Roast Books is making a splash with its unusual formats – for example an A-Z is a beautiful box of individually printed stories and Nik Perring’s perfectly square Not so Perfect. How do you go about deciding on the right format for a work? What is the process and what is the effect you are hoping to have on the reader?
It’s intuitive. But there is a lot of to-ing and fro-ing and throwing out of ideas so the process can be painful. And we make sure that the author is also involved closely with creative decisions. The risk is forcing a concept on a work which acts against it, or turns it into a gimmick, so it can be tricky. The ideal effect is that a reader is intrigued and tantalised by the presentation at first and then once they start reading, the packaging only enhances what they are experiencing.
Nik Perring’s short story collection Not so Perfect is perfectly square. I was reminded of the way Beatrix Potter’s tiny books worked for me as a child – creating a playful and childlike experience. I really liked this as it seemed to make the story as a form less ponderous and heavy, less intimidating. Can you take a bit more about this collection and what you were seeking to do with the square format.
Well I think you have expressed it beautifully – a playful and childlike experience. I think flash pieces have to be treated like treasure, to be discovered and savoured, and kept safe in a box; in a square box.
Does Roast Books have specific strategies for dealing with the challenges of being a small independent publisher – particularly in the current publishing climate. How do you market and publicise your books?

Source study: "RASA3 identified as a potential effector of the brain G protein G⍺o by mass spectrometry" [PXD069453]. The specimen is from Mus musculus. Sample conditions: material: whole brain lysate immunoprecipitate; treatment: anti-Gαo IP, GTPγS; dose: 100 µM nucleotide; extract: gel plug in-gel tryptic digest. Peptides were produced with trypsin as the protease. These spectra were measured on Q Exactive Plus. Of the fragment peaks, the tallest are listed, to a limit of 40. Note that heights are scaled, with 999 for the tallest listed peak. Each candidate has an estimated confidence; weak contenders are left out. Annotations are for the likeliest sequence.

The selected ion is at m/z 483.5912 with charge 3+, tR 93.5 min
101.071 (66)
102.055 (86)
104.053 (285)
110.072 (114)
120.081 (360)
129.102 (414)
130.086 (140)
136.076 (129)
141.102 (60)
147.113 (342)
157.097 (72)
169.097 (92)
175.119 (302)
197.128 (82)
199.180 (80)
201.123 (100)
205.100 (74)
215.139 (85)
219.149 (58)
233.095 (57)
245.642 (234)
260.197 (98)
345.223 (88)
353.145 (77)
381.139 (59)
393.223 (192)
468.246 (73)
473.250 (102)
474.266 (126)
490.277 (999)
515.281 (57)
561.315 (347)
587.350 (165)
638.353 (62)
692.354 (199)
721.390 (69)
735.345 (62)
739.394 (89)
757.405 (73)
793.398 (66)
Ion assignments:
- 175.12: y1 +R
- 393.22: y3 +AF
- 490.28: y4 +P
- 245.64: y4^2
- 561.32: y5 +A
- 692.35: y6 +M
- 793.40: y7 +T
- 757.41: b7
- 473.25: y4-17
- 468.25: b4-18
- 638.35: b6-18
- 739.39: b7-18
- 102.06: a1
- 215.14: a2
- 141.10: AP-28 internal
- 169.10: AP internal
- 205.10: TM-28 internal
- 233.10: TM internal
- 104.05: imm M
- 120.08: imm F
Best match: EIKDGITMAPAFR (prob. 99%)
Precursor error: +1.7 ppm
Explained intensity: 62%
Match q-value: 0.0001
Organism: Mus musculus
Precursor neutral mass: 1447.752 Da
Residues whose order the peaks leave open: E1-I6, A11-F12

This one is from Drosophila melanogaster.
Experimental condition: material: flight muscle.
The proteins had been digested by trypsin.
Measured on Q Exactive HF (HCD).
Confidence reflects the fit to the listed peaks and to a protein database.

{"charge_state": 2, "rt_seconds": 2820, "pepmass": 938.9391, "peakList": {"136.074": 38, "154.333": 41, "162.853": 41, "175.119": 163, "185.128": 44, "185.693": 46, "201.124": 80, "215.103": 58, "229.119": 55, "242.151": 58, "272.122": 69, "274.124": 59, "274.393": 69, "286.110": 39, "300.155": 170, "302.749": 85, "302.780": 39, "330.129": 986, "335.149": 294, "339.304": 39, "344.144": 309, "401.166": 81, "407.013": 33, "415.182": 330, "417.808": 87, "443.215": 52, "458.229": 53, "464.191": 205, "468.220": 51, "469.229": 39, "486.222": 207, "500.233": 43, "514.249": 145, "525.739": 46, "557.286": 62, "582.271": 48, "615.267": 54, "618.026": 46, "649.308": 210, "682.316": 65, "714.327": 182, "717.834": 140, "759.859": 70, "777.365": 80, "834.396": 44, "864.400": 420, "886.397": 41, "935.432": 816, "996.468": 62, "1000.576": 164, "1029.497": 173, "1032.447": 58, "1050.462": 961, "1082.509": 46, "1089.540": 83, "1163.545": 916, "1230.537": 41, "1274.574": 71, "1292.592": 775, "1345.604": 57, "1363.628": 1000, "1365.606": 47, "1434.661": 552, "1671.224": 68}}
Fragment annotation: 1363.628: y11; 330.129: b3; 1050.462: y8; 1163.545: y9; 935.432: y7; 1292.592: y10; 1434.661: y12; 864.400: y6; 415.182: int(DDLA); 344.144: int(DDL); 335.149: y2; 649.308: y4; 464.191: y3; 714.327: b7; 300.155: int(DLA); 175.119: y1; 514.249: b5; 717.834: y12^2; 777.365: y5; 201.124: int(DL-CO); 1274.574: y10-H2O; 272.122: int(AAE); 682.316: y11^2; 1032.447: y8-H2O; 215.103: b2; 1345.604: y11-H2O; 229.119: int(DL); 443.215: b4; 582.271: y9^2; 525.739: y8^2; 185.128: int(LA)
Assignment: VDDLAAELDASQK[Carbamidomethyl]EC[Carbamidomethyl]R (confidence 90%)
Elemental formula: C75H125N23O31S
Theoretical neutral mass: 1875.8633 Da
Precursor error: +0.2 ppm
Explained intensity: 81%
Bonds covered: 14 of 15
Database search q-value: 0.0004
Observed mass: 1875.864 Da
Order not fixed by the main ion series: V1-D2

Yes, the High Street book-buying climate is definitely tough for indies like Roast! We rely a lot on the fantastic network of bloggers and online forums where people actively engage with each other about new books and debut authors.
With marketing, I try to cater for each book individually, rather than have a policy that applies to all the titles. It also depends on the author, and how active they are prepared to be in this area.
With ‘An A-Z of Possible Worlds’, we really pushed the book as a product, and tried to promote it as much as possible within the literary fiction genre, whereas with our latest collection of short stories, Nik Perring, the author has worked incredibly hard to help us publicize the book through interviews, events and targeting audiences in his area. The most important thing is not to see each publication as ‘just another title’ but to treat each one separately and market from scratch.
How did you come up with the name Roast Books?
Originally I liked the cooking metaphor, since roasting is such an art (one which I can’t do very well in the kitchen). And then there’s the double meaning of to challenge or question. And the word sounds nice.
Great question. Originality, literary quality and the potential to wow; Works which have yet find a home because of their quirkiness; Pieces which are floating aimlessly having been rejected by less adventurous publishers; Debut writing from bright sparks yet to be disillusioned by the ruthless criterion of major publishing houses… Our submissions policy is to please email synopsis, C.V. and first three chapters to firstname.lastname@example.org
People often ask what exactly we are looking for, style wise, at Roast. It sounds simple but good writing is top of the list. Subjective? Perhaps, but there it is. We look mainly for contemporary short fiction, but not exclusively. We also spy for books that might demand a more inventive presentation and offer something extra to the reader.
What’s next for the company and what projects do we have to look forward to from Roast Books in the coming year?
Neo chick-lit with a vodka twist!
Later this summer we are releasing ‘My Soviet Kitchen’ by Amy Spurling, which comes complete with its own companion guide to life in the ex-USSR featuring advice and recipes, which the novel’s protagonist picks up on her travels.
Lastly , in good old Vulpes’ tradition: give us your five favourite books.
RosyB admits to being a bit of an arty-farty who loves a bit of quirky imagination. She also writes the odd comedy novel – you can find out more about her here.